The Journal News’s quest to publish the names and addresses of gun permit holders in suburban New York took an interesting turn yesterday when Putnam County Clerk Dennis Sant refused to provide the information, explaining, “I refuse to put lives in danger.” A legal battle looms, as the newspaper argues that gun permits are publicly available information. Opponents argue that there’s no reason to publish the information about gun permit holders, especially considering that they’ve done nothing illegal.
A recent case in New York City involving Internet privacy is especially interesting in that context. The New York Police Department has pulled the plug on a precinct’s Twitter feed that alerted followers to the release of convicted felons. Here’s an example:
As a story on The Verge explains:
Critics have lambasted these “Recidivist Alerts” as a flagrant invasion of privacy towards those who have served their time and are working to begin life anew on the right foot. [Capt. Jeffrey] Schiff maintains, however, that both the personal details and photos are public information and that the felons he’s highlighting have been taken into custody dozens of times.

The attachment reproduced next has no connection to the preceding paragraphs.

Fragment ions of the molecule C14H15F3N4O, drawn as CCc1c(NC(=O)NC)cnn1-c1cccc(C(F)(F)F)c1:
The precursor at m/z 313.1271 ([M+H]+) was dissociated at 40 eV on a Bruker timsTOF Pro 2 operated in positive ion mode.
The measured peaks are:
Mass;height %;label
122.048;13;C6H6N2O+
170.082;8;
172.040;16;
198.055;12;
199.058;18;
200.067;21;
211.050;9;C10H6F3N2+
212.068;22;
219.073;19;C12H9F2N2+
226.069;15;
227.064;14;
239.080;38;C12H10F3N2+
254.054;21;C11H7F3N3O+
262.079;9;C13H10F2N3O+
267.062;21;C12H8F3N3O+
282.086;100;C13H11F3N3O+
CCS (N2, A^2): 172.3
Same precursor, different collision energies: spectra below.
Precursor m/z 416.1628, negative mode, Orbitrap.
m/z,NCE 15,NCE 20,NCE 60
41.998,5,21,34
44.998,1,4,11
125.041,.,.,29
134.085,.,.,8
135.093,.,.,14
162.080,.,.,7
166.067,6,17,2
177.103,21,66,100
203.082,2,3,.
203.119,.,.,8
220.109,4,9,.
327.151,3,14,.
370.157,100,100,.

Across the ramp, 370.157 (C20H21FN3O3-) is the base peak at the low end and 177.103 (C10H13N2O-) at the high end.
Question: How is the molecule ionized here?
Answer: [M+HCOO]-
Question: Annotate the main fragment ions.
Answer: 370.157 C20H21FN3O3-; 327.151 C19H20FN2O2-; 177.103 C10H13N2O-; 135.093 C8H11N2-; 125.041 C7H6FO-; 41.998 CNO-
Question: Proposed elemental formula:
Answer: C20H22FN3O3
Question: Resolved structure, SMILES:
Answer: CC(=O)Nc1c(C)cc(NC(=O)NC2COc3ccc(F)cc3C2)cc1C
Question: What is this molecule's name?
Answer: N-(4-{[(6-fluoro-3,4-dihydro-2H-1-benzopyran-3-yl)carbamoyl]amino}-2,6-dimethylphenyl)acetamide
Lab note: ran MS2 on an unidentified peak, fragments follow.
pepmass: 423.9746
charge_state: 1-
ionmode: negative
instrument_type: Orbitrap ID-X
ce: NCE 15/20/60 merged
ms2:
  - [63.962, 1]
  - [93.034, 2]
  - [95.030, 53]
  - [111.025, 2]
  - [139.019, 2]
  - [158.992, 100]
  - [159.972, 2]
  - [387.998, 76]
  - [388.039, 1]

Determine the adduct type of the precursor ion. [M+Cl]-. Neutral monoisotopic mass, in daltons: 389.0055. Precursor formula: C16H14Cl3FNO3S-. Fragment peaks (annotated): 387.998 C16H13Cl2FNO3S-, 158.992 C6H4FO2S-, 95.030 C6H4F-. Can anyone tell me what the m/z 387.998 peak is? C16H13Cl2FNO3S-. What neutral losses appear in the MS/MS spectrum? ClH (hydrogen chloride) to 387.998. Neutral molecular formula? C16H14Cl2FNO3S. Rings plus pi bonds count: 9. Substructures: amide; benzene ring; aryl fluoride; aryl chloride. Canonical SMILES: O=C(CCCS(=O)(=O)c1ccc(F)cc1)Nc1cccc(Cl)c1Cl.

The account, which has nearly 500 followers, has been shut down by the New York Police Department, and a representative says the department is working on an all-inclusive policy that all precincts will follow. Some saw the alerts as a benefit to the community.
It will be interesting to see how the police department decides to proceed. If the Journal News had a reason for publicizing the names of law-abiding gun permit holders aside from a desire to “shame” them in the wake of the Newtown, Conn., school shooting, we can’t imagine what it is. Will the right to privacy of repeat offenders trump those of law-abiding gun owners?